PP4_0.1: Repositories for Scientific Data

Dictated into Arcturus

This post is a first outline – not even a draft – of a proposed Panton Paper on “Repositories for Scientific Data”

[Note: This is likely to be controversial.]

Very soon we will need to decide where Scientific Data should be stored unless we solve this problem many feels will not have effective access to open data because it is too large or too complex to be included in conventional publications. Some fields such as bioscience or high energy physics and astronomy have already made significant and valuable progress in setting up repositories for their scientific outputs (mainly data) but most fields rely on what can be included in the traditional print-like publication. In almost all cases this is inadequate although the tireless work of organizations such as the International Union of Crystallography shows that it can be achieved in some cases.

I shall be blunt. The only place where Scientific Data should be stored is in domain-specific repositories.


Many people, especially those in the academic library community, has suggested that institutional repositories are the appropriate place to reposit data. Almost every scientist I have talked to believes that we need specialist repositories for each domain and that institutional repositories are not set up for and cannot be adapted to serve this purpose. There are several reasons.

  • Scientists expect information to be global. They either assume that Google, and Bing, or other search engines will index all sources of information or they look to specialist domain repositories such as the Proteins (Structure) DataBank or sequence data bases such as Genbank or Swissprot. Until repository managers can coordinate their services so that they appear as a single global resource they will not be used by scientists either for deposition or for discovery.
  • Most Scientific Data needs very expert and careful validation. This cannot be provided by the average institutional repository who has no knowledge of the particular domain. Arbitrary deposition of data into repositories will simply reduce rather than increase their value..
  • Scientific Data has its own specialized metadata. Again this requires domain experts to create and manage as part of the data deposition process.
  • Scientific Data requires specialist search and discovery tools. For example biological sequences are normally searched using a very large database of known sequences to see if they are novel. These services are provided by the NIH and the EBI for example. There is no way that these facilities can be duplicated except in specialist repositories.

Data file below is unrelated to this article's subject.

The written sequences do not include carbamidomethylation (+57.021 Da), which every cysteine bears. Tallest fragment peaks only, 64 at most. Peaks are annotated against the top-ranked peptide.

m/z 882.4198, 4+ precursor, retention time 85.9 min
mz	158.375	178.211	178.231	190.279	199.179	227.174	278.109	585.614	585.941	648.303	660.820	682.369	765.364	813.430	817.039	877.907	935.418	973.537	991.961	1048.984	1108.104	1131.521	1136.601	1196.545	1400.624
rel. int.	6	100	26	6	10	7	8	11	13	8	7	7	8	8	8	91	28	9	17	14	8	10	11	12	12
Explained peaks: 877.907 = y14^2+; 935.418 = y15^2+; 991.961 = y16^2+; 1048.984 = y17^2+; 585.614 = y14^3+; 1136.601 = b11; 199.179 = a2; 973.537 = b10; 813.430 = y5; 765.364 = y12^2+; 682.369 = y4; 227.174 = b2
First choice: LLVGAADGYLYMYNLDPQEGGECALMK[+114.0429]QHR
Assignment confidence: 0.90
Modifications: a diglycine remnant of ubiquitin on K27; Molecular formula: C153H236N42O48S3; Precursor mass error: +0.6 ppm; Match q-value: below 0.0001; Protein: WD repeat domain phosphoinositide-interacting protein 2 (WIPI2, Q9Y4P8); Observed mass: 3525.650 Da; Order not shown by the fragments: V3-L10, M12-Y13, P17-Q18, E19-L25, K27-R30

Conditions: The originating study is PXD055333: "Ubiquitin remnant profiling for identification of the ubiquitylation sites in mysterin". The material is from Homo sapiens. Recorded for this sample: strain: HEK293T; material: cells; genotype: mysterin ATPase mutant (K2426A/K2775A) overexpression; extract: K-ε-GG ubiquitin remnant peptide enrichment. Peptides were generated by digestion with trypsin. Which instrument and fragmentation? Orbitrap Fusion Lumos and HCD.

• Scientific Data requires specialist tools for deposition and validation. These are likely to be developed by community efforts centred around global repositories rather than individual academic institutions.

Therefore this paper will address the question of how to build domain-specific repositories for Scientific data.


  • Scientific data should be stored in specialist domain-specific repositories.
  • Every sub community in science should explore the data management needs of its community. It is certain that they will need to find sources of funding for this.
  • The community it will need to dedicate time and energy to the creation of data standards and metadata, such as markup language use and Ontologies.
  • The community will also need to create processes for validating data so that there is an expectation of an appropriate quality in their repository.
  • The community will need to build specialist tools for the deposition of data. These tools should be as easy to use as possible (as otherwise data will not be reposited) and it should be noted that this is a resource intensive requirement.
  • The community will also need to develop discovery tools which go beyond text searching. And these tools must be open source so that innovation, correction and validation can be carried out by the community.
  • Arrangements should be made for the transfer of data from theses in institutional repositories into these domain-specific repositories. It is highly likely that this will involve validation which may become part of the future requirements for an acceptable thesis.
  • It is critically important that scientific unions and societies are intimately involved in these repositories but they must not be allowed to gain monopoly status.
  • It is also critical that publishers are active members and amend their processes such that data can be validated before publication and deposited seamlessly into the repositories. Publishers must not be allowed to dominate the data deposition process
  • It is important to think out the governance model of these domain-specific repositories.
  • It is critical that the data and access to them are open in perpetuity. However if the money for the repositories is raised it can no longer be acceptable to charge the world for access.